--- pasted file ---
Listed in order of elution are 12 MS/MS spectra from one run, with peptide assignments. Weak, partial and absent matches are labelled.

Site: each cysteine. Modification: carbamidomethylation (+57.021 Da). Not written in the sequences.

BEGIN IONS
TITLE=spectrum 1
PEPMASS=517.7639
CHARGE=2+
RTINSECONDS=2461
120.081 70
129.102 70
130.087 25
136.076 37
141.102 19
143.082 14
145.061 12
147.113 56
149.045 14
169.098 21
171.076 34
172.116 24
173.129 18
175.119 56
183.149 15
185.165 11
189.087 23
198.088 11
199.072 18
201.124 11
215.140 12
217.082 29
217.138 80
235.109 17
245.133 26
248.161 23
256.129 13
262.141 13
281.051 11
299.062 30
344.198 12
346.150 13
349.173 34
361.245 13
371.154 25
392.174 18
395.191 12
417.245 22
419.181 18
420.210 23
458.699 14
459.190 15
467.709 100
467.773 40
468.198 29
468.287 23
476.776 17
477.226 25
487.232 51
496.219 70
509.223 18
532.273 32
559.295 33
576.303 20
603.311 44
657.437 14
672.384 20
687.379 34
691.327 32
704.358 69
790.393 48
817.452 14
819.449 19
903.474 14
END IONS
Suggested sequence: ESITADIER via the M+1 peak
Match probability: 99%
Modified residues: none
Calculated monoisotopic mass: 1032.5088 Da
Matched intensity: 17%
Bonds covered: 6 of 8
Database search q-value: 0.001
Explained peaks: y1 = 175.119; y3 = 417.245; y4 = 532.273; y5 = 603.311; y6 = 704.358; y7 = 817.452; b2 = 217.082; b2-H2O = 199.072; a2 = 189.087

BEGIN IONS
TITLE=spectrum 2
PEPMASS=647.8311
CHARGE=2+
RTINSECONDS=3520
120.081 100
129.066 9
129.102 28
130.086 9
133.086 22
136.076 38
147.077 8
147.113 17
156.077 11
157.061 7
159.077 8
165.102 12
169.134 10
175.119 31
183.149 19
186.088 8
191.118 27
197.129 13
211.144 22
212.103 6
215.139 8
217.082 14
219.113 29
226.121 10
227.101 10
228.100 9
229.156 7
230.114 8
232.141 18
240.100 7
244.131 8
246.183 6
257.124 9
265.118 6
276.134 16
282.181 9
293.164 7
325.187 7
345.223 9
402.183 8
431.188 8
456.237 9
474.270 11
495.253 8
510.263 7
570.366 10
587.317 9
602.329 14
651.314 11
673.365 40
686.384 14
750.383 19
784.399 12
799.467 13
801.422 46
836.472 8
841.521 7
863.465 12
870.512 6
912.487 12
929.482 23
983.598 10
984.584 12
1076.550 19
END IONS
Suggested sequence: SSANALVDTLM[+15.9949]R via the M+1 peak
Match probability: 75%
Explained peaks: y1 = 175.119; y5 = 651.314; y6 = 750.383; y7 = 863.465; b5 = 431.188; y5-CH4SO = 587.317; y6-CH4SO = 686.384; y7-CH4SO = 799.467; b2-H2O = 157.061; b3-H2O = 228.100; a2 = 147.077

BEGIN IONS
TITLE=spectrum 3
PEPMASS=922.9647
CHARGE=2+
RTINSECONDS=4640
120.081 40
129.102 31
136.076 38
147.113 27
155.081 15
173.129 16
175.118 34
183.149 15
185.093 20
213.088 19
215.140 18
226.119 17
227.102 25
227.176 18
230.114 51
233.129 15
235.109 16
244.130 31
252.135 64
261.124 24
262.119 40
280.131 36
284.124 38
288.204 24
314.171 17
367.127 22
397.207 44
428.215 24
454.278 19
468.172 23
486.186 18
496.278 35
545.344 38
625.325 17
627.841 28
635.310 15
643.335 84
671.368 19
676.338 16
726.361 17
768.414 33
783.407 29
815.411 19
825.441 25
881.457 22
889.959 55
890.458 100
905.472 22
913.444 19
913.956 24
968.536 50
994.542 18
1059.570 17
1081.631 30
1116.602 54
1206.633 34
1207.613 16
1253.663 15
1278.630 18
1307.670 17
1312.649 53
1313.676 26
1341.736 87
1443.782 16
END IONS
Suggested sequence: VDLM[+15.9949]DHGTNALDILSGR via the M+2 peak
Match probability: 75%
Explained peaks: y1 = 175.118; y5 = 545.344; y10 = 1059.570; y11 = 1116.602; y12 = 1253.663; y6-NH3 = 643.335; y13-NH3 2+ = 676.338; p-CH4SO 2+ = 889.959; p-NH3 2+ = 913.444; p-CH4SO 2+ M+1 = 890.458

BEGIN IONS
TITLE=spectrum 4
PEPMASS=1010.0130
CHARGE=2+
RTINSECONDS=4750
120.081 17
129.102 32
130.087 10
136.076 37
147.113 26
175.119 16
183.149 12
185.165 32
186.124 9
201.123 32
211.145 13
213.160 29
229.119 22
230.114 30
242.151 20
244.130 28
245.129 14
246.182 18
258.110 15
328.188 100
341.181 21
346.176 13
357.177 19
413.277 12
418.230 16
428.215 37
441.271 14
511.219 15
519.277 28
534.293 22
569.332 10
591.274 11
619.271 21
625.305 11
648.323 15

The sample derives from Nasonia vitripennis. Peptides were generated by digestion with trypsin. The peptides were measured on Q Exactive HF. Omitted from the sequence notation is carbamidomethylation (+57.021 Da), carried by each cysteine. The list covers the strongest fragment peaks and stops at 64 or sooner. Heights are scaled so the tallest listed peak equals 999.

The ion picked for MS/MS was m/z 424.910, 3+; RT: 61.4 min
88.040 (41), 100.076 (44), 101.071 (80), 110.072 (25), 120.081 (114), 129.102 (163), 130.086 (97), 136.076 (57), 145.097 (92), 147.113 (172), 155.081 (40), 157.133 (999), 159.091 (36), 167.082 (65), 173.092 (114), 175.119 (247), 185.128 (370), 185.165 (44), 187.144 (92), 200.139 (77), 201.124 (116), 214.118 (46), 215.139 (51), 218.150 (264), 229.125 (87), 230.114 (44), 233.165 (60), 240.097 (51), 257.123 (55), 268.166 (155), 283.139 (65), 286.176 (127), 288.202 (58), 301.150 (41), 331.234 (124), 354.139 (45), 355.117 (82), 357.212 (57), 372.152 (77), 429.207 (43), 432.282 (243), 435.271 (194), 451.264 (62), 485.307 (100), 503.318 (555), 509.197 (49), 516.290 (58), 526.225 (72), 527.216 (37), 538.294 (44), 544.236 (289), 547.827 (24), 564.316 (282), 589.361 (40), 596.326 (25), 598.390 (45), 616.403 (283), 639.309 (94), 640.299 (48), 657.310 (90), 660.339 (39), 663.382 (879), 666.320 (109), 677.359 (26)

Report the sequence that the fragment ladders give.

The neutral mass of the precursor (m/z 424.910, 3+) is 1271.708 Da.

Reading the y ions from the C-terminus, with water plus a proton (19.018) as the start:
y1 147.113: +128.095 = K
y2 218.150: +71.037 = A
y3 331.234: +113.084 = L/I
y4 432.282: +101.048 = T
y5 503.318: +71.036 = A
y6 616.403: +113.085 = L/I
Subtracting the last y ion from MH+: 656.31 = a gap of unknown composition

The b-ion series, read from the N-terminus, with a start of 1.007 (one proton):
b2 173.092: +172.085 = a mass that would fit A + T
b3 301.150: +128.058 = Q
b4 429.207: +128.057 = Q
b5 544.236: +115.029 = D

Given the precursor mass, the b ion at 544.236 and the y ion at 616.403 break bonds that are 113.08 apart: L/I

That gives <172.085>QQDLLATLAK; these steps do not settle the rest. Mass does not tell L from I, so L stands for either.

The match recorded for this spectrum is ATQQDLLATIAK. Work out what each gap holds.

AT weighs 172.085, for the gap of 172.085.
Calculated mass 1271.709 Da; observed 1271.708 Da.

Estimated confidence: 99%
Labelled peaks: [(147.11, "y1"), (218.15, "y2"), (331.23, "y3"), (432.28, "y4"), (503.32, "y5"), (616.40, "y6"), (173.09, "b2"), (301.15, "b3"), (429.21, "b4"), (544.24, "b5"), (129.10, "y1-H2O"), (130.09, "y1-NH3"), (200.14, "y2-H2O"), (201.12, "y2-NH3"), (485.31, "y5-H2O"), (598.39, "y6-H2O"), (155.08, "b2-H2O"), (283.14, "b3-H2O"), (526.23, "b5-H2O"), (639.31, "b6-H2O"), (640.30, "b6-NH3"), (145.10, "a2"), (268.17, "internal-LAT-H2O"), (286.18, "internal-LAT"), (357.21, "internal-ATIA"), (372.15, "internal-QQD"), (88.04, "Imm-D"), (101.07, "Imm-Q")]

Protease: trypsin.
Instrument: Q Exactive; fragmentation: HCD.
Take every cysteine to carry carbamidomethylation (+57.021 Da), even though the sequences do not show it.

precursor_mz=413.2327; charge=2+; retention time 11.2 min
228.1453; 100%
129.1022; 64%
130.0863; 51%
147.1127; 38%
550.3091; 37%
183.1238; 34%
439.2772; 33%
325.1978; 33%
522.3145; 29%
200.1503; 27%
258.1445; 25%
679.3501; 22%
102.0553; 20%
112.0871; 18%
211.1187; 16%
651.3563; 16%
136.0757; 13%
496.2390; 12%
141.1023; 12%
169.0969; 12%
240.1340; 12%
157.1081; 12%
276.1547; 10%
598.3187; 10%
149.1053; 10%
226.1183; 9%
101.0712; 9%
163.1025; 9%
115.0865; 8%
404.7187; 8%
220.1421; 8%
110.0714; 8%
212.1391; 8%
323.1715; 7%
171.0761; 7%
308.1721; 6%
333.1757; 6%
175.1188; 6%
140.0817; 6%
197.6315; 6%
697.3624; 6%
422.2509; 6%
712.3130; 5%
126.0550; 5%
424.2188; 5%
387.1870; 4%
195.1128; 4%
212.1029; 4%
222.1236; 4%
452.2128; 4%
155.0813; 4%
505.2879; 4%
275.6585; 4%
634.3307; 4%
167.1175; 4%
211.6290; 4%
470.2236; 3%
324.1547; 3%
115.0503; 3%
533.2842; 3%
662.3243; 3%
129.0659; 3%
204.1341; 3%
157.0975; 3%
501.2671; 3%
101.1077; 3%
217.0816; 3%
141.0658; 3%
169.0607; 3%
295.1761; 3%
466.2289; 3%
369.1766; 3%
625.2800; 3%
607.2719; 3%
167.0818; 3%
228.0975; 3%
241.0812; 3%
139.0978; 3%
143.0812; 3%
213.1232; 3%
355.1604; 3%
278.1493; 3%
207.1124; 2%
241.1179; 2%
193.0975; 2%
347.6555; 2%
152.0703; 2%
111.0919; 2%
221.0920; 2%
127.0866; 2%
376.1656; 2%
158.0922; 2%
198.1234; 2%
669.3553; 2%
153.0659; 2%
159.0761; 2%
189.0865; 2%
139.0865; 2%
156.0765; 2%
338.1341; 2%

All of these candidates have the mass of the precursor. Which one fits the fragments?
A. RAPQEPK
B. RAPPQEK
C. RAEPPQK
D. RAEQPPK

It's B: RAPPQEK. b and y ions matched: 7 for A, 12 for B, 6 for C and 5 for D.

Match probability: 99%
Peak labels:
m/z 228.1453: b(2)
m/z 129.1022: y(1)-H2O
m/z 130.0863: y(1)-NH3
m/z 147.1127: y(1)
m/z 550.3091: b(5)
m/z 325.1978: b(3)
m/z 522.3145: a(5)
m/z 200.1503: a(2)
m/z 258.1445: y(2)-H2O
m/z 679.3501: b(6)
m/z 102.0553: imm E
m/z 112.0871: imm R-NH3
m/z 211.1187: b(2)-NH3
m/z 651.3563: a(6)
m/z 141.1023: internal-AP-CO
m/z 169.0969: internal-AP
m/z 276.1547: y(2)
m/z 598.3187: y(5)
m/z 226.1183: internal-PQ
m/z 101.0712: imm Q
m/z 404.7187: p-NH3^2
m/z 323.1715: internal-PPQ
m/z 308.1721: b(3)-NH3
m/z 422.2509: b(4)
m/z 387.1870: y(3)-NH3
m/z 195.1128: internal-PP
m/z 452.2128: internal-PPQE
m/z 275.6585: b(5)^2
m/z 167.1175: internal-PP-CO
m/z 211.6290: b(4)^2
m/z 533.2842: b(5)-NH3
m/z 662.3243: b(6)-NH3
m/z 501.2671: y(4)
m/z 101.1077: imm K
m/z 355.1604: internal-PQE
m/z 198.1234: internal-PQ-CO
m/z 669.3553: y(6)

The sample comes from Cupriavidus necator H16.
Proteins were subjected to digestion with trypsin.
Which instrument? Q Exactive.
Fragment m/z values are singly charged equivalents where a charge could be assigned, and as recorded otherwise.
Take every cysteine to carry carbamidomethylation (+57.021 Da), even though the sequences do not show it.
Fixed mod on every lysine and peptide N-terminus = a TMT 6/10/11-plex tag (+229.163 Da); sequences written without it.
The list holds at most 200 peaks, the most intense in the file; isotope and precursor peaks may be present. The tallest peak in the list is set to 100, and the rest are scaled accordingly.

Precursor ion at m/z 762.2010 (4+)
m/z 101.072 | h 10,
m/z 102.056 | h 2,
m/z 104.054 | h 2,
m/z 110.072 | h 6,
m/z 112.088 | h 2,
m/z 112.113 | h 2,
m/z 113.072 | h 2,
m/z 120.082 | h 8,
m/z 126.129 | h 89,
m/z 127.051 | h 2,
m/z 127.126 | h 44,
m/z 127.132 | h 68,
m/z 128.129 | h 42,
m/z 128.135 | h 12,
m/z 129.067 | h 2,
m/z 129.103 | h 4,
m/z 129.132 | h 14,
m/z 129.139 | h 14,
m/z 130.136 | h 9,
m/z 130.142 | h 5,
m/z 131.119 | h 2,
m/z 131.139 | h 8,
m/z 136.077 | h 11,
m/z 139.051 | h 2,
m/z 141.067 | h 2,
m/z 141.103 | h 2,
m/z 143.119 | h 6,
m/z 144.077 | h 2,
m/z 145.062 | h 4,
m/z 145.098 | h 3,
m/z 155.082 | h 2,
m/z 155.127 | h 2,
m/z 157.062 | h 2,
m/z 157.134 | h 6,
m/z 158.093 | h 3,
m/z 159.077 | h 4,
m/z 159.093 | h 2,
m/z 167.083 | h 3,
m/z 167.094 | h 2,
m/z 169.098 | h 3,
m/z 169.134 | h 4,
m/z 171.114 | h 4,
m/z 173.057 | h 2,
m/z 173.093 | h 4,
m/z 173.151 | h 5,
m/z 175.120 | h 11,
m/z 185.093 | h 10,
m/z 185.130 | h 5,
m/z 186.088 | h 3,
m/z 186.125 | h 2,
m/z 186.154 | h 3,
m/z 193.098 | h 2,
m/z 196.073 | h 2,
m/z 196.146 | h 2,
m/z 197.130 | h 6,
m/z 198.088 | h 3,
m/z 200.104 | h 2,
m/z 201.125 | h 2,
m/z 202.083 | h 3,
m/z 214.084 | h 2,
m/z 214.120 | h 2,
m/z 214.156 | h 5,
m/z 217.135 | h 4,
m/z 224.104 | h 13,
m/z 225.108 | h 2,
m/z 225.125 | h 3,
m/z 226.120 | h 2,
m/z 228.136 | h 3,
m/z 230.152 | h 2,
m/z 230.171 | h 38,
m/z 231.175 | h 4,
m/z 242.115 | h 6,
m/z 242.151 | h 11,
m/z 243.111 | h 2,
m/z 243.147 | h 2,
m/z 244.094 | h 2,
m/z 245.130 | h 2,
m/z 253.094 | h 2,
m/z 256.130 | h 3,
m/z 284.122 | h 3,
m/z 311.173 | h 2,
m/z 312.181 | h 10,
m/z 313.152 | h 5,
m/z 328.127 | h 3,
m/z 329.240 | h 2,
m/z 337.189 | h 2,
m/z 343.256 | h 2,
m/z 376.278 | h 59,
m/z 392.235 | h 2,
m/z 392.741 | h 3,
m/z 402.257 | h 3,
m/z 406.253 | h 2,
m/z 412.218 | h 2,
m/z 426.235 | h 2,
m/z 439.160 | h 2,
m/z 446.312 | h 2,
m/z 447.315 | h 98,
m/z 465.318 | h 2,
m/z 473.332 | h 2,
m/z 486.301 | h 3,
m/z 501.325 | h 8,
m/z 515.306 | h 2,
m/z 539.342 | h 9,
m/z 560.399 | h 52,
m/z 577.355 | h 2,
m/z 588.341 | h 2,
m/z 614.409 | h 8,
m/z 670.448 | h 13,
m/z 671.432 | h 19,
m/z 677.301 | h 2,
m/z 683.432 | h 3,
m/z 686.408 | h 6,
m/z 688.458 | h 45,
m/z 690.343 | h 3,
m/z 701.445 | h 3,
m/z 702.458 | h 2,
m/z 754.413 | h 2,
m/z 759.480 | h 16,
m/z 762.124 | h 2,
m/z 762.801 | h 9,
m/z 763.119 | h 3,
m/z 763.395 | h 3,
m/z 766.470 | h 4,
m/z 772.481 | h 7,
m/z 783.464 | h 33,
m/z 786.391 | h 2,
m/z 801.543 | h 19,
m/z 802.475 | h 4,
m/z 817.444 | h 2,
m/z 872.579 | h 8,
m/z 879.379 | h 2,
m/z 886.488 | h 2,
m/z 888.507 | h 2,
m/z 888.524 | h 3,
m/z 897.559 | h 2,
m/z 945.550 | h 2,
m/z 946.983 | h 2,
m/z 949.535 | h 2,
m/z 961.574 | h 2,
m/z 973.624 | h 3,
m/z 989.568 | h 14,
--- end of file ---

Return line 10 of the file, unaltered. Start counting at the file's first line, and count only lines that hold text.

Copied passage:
130.087 25